Emotional Intelligence A Foundation of Leadership
First coined in 1990 by Salovey and Mayer, Emotional Intelligence is described as a form of social intelligence that involves the ability to monitor one’s own and others’ feelings and emotions, to discriminate among them and to use this information to guide one’s thinking and actions. In 1995, the concept of emotional intelligence is popularized after publication of psychologist and new york times science writer Daniel Goleman’s book – ‘Emotional Intelligence: why it can matter more than IQ’.
Daniel Goleman puts it this way: “emotional intelligence is a master aptitude, a capacity that profoundly affects all other abilities, either facilitating or interfering with them”. He argues that: “emotional intelligence is much importance than academic intelligence”. According to Goleman, “emotional intelligence is the capacity for recognizing our own feelings and those of others, and for managing emotions well in ourselves and in our relationships”. Emotional Intelligence is the foundation for successful leadership. Emotional intelligence (or EQ) is the innate potential to feel, use, communicate, recognize, remember, describe, identify, learn from, manage, understand and explain emotions.
Emotional intelligence is increasingly relevant to organizational development and developing people, because the EQ principles provide a new way to understand and assess people’s behaviours, management styles, attitudes, interpersonal skills, and potential. Research shows that for jobs of all kinds, emotional intelligence is twice as important as IQ plus technical skills. According to a study of more than 100,000 executives, emotional intelligence is a better predictor of performance than technical skill, experience, or intellect. As more and more people accept that emotional intelligence is just as important to professional success as technical ability, organizations are increasingly using EQ when they hire and promote.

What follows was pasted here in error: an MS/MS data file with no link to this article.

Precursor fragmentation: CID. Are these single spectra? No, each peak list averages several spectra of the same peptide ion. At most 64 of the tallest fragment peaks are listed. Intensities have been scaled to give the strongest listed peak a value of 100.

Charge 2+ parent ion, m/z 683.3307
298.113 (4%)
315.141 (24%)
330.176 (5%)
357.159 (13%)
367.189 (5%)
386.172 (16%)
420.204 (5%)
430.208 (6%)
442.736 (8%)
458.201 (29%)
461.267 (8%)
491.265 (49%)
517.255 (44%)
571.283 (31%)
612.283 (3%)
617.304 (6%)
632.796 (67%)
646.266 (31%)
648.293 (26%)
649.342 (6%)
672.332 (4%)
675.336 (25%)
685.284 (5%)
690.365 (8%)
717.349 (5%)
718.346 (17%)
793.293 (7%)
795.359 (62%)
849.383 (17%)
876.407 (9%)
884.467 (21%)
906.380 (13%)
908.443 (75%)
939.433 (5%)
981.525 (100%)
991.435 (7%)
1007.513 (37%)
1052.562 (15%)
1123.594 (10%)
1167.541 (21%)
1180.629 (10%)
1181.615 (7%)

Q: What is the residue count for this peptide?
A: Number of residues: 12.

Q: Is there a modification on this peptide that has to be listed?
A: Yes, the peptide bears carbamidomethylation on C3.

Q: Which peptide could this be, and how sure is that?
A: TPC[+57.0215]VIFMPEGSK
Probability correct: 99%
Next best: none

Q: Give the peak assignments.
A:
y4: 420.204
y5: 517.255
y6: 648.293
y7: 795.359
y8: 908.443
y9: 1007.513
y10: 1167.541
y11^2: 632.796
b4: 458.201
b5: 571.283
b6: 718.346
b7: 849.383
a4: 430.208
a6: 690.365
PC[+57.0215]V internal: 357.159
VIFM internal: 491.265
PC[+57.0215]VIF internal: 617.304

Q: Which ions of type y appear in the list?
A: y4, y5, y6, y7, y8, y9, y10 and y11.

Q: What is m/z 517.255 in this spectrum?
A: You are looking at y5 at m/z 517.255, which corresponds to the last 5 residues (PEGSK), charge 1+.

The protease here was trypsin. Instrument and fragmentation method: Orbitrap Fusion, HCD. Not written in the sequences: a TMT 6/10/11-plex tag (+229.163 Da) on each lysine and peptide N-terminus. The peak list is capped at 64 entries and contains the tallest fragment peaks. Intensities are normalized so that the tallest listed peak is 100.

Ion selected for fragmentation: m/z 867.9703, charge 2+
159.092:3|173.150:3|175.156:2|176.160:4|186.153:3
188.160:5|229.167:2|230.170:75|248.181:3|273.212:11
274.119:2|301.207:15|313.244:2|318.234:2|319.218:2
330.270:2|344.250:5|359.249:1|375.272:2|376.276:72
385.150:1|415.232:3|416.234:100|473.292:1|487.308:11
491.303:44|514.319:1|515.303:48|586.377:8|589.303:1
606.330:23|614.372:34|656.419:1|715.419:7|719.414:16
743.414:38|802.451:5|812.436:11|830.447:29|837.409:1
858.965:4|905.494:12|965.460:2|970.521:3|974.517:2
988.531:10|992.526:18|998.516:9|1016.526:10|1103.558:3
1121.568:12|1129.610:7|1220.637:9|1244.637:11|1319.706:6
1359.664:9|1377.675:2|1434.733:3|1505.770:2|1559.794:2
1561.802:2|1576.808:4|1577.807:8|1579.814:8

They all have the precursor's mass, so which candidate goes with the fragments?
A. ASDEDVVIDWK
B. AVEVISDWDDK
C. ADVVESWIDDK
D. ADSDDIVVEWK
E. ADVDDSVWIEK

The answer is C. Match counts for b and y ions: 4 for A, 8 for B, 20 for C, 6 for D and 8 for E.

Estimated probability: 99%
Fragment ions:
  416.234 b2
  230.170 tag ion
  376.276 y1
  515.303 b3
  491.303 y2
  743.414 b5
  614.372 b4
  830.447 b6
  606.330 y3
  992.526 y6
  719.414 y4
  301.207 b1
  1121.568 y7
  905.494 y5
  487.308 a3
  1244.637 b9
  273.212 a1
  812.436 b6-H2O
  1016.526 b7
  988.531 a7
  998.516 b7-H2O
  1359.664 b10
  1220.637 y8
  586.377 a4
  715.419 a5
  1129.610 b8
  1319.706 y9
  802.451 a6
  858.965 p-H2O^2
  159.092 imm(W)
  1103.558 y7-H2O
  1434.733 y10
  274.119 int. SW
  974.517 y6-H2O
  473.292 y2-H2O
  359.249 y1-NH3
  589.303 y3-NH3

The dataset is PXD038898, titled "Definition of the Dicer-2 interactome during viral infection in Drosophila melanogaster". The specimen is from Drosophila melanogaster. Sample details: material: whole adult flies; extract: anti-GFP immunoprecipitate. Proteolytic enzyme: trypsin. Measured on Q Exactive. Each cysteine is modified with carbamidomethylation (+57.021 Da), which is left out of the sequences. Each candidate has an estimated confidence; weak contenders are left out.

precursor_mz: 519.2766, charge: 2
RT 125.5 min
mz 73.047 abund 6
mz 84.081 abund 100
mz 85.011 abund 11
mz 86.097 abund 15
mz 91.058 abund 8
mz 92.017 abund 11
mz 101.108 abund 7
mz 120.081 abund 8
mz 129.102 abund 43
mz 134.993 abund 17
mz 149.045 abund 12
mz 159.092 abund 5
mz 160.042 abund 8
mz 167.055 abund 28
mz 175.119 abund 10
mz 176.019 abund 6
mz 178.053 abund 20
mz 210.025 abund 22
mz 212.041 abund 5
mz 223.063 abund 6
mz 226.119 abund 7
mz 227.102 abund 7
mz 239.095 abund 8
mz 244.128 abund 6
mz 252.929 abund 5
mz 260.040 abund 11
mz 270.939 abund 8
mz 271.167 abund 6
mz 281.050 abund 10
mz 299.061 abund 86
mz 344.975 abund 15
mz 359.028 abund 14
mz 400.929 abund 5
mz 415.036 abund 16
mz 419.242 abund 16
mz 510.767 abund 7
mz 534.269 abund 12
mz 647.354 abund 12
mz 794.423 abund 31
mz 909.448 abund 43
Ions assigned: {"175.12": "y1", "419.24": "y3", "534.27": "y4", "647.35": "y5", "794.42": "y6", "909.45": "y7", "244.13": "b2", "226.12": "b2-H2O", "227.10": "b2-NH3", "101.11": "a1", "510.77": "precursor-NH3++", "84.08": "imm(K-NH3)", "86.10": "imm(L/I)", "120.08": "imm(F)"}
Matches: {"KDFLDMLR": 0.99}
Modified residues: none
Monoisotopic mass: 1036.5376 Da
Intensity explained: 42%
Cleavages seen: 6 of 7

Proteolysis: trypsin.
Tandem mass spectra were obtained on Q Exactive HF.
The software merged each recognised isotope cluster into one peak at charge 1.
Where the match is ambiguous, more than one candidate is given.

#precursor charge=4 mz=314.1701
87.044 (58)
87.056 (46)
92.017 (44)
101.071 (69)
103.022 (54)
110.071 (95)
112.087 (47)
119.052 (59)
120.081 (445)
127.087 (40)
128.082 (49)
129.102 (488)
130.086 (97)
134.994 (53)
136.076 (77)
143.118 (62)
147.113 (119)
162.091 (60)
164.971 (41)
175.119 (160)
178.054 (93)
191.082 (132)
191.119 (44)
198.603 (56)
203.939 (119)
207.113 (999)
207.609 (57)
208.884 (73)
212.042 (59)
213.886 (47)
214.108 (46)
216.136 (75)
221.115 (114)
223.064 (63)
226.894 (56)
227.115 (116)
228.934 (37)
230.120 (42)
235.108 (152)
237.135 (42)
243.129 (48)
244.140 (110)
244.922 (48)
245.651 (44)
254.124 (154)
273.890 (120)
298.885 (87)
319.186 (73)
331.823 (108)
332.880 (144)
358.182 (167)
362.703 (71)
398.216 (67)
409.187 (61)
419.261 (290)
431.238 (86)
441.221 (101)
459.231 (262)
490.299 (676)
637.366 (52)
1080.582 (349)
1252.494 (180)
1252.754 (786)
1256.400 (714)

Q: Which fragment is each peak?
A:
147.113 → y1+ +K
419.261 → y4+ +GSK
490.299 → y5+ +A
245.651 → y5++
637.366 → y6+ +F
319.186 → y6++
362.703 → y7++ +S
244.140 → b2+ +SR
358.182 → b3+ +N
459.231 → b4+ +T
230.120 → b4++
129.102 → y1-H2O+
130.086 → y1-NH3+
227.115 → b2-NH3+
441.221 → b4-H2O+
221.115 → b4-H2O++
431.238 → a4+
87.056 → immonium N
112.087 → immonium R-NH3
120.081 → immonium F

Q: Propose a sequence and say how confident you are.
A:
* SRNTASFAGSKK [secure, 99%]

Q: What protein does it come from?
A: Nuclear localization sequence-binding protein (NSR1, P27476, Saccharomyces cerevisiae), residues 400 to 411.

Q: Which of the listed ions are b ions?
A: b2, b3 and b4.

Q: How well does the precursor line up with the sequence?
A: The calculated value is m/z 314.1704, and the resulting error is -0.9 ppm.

In a nutshell emotional intelligence is both having enough self awareness of your own feelings, emotions and how you manage those reactions, and as a leader being able to pick up on others emotional responses and work with them productively. While opinions differ on whether emotional intelligence is a skill, an ability, or a competency, most who study EQ agree that an emotionally intelligent person is able to understand and manage their own emotions, and they are able to use this information to manage their relationships with others.
Intellect and functional skills are important, but research shows that emotional intelligence is the most important factor in effective leadership. High emotional intelligence is also associated with a better work approach that is goal directed and achievement oriented. Thus, emotional intelligence is a master aptitude, a capacity affecting all other abilities by either facilitating or interfering with them. Emotional intelligence is based on the competencies of self-awareness, self-management, social awareness, and relationship management. The good thing about emotional intelligence is that it is not fixed at birth. Since we want to raise children to be successful and fulfilled, emotional intelligence is an important aspect of this vision.
Not to be confused with our IQ or cognitive intelligence, which is pretty much set by age 17, emotional intelligence is something we can bank on improving as we get older. One great characteristic of people who have attained emotional intelligence is that they are responsible for what they feel and they use these feelings to help them make wise decisions. Thus, emotional intelligence is one of the characteristics of a successful leader in any arena of life.